5.
Front Behav Neurosci ; 15: 747733, 2021.
Artículo en Inglés | MEDLINE | ID: mdl-34803624

RESUMEN

Tai Chi Chuan (TCC) is assumed to exert beneficial effects on functional brain activity and cognitive function in elders. Until now, empirical evidence of TCC induced intra-regional spontaneous neural activity and inhibitory control remains inconclusive. Whether the effect of TCC is better than that of other aerobic exercises is still unknown, and the role of TCC in younger adults is not yet fully understood. Here we used resting-state functional MRI (fMRI) to investigate the effects of 8-week TCC (n = 12) and brisk walking (BW, n = 12) on inhibitory control and fractional amplitude of low-frequency fluctuations (fALFF). The results found that TCC had significant effects on inhibitory control performance and spontaneous neural activity that were associated with significantly increased fALFF in the left medial superior frontal gyrus (Cohen's d = 1.533) and the right fusiform gyrus (Cohen's d = 1.436) and decreased fALFF in the right dorsolateral superior frontal gyrus (Cohen's d = 1.405) and the right paracentral lobule (Cohen's d = 1.132).TCC exhibited stronger effects on spontaneous neural activity than the BW condition, as reflected in significantly increased fALFF in the left medial superior frontal gyrus (Cohen's d = 0.862). There was a significant positive correlation between the increase in fALFF in the left medial superior frontal gyrus and the enhancement in inhibitory control performance. The change in fALFF in the left medial superior frontal gyrus was able to explain the change in inhibitory control performance induced by TCC. In conclusion, our results indicated that 8 weeks of TCC intervention could improve processing efficiency related to inhibitory control and alter spontaneous neural activity in young adults, and TCC had potential advantages over BW intervention for optimizing spontaneous neural activity.

6.
Integr Med Res ; 10: 100796, 2021.
Artículo en Inglés | MEDLINE | ID: mdl-34733607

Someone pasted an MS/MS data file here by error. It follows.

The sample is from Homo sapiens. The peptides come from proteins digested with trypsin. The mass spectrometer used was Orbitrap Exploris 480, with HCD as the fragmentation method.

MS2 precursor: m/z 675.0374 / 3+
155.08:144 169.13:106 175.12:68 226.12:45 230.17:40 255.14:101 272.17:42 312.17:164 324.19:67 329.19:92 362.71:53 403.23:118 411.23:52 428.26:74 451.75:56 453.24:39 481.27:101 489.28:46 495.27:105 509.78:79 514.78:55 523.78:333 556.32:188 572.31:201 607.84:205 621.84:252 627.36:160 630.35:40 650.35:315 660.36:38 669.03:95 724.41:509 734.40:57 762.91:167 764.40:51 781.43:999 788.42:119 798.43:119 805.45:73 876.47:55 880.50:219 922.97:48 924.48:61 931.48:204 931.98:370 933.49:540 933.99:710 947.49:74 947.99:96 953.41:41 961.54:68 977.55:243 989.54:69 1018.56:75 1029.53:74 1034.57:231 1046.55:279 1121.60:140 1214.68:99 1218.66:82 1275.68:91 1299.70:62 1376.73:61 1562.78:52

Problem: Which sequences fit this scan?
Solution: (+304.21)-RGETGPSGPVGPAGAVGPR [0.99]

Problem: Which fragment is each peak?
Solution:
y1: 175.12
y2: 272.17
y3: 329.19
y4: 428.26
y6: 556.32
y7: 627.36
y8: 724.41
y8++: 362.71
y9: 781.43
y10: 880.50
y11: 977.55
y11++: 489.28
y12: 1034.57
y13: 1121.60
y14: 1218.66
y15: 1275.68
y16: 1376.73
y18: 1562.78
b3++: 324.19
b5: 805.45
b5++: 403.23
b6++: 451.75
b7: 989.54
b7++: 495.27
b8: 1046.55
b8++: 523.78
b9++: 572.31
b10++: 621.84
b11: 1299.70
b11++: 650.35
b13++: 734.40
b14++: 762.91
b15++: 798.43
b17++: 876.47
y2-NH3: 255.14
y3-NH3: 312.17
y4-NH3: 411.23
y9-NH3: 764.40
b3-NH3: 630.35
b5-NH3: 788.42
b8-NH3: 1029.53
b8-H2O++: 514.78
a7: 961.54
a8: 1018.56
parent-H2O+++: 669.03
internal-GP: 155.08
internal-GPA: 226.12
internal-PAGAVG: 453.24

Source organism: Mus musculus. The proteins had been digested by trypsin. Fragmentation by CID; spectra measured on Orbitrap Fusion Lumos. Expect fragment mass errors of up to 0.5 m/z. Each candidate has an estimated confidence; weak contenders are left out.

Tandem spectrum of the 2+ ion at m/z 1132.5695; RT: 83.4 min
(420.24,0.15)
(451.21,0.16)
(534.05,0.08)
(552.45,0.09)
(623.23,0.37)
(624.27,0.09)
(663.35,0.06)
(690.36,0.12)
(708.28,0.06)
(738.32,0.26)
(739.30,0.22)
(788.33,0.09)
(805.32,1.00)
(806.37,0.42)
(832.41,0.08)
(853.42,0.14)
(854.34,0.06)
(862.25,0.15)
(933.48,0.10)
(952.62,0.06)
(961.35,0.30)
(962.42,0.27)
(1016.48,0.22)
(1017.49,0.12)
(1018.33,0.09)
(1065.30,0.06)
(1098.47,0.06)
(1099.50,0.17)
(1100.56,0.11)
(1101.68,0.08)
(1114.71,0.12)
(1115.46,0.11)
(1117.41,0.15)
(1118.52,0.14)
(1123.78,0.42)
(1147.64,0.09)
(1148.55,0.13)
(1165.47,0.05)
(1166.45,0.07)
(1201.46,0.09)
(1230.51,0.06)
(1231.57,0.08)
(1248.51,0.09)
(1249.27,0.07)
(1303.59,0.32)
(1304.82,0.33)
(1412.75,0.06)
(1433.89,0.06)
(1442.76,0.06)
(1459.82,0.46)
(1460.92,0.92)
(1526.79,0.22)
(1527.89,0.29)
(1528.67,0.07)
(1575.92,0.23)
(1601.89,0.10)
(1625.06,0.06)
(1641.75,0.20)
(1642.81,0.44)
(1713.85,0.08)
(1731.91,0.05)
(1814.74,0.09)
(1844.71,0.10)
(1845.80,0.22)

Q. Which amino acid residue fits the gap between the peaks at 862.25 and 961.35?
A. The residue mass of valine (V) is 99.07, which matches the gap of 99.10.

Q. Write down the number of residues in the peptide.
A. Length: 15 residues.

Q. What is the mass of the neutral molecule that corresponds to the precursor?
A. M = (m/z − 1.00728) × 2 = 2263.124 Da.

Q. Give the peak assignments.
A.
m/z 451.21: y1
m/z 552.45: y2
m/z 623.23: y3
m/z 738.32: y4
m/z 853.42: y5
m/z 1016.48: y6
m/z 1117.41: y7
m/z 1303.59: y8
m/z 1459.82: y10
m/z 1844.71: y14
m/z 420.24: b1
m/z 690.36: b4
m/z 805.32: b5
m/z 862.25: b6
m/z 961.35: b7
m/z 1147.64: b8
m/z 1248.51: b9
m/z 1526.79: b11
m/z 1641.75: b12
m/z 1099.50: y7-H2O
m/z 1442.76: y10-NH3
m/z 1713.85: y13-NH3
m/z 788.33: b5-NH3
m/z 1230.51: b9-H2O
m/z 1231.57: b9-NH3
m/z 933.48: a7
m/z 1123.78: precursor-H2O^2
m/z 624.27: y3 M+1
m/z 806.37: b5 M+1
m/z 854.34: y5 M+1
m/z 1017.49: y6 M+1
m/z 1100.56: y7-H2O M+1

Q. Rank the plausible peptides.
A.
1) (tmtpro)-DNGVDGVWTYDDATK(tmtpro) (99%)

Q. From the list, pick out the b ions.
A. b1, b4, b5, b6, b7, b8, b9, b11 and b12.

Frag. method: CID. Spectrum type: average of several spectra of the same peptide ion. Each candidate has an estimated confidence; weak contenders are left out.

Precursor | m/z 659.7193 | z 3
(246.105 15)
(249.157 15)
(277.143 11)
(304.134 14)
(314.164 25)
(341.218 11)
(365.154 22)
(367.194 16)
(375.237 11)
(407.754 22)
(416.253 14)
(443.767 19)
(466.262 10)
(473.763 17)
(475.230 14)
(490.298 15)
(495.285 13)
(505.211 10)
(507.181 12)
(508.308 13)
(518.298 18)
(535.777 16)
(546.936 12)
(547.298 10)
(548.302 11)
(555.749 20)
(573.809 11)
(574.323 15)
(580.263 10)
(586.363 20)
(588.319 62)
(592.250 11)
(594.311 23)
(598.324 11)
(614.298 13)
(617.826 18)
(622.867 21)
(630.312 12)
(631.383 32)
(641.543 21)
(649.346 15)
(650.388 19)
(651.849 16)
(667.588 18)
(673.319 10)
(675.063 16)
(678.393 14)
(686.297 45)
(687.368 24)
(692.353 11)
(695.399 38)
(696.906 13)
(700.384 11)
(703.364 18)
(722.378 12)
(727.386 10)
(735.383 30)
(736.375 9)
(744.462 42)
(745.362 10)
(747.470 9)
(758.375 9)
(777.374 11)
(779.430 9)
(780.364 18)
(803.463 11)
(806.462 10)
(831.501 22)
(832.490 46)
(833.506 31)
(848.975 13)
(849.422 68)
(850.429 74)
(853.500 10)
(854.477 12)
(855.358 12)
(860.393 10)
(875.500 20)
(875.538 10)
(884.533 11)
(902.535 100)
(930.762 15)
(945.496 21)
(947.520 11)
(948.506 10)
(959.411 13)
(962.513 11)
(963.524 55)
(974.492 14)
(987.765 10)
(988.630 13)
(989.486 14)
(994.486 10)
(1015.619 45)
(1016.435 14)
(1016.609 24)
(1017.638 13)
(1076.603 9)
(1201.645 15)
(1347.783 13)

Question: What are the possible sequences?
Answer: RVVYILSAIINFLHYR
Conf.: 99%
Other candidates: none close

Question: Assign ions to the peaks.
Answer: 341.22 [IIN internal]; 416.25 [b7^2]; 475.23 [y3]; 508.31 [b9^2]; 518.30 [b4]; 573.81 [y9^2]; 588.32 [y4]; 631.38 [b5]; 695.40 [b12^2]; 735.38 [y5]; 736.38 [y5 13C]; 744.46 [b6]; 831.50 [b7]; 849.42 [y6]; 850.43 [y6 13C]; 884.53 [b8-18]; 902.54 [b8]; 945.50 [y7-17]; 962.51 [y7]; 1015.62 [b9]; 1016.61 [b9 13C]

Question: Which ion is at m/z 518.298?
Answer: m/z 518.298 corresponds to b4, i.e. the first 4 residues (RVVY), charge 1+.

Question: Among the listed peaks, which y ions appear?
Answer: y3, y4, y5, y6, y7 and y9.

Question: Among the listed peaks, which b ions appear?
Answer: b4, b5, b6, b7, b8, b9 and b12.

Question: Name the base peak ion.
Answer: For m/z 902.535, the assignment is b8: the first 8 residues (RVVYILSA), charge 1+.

RESUMEN

Background: There are several effective complementary and integrative therapies for patients with severe COVID-19. The trial aims to evaluate the efficacy and advantages of the qigong exercise and acupressure rehabilitation program (QARP) for treating patients with severe COVID-19. Methods: A total of 128 patients with COVID-19 aged 20 to 80 years were recruited and randomly allocated in a 1:1 ratio to receive QARP plus standard therapies or standard therapies alone. QARP consisted of acupressure therapy and qigong exercise (Liu Zi Jue). The primary outcome was measured with the modified Medical Research Council (mMRC) dyspnea scale, and the secondary outcomes included the modified Borg dyspnea scale (MBS), fatigue Scale-14 (FS-14), patient health questionnaire-9 scale (PHQ-9), duration of respiratory symptoms, and vital signs. Results: In total, 128 patients completed the clinical trial. The QARP group and standard therapies group showed significant improvements in vital signs (except blood pressure) and clinical scales compared with baseline (p<0.05). The QARP group also showed more significant improvement in the mMRC dyspnea scale (-1.8 [-2.1, -1.6], p=0.018) and modified Borg dyspnea scale (-3.7 [95% confidence intervals (CI) -4.3, -3.1], p=0.045). The duration of cough was 14.3 days (95% CI 12.6, 16.1, p=0.046), and the length of hospital stay was 18.5 days (95% CI 17.0, 20.0, p=0.042) in the QARP group, both of which were significantly reduced compared with the standard therapies group (p<0.05). Conclusion: QARP plus standard therapies improved lung function and symptoms such as dyspnea and cough in patients with severe COVID-19 and shortened the length of hospital stay. Therefore, QARP may be considered an effective treatment option for patients with severe COVID-19. Trial registration: Clinical Research Information Service Identifier: ChiCTR2000029994.

7.
Trials ; 22(1): 774, 2021 Nov 06.
Artículo en Inglés | MEDLINE | ID: mdl-34742345

RESUMEN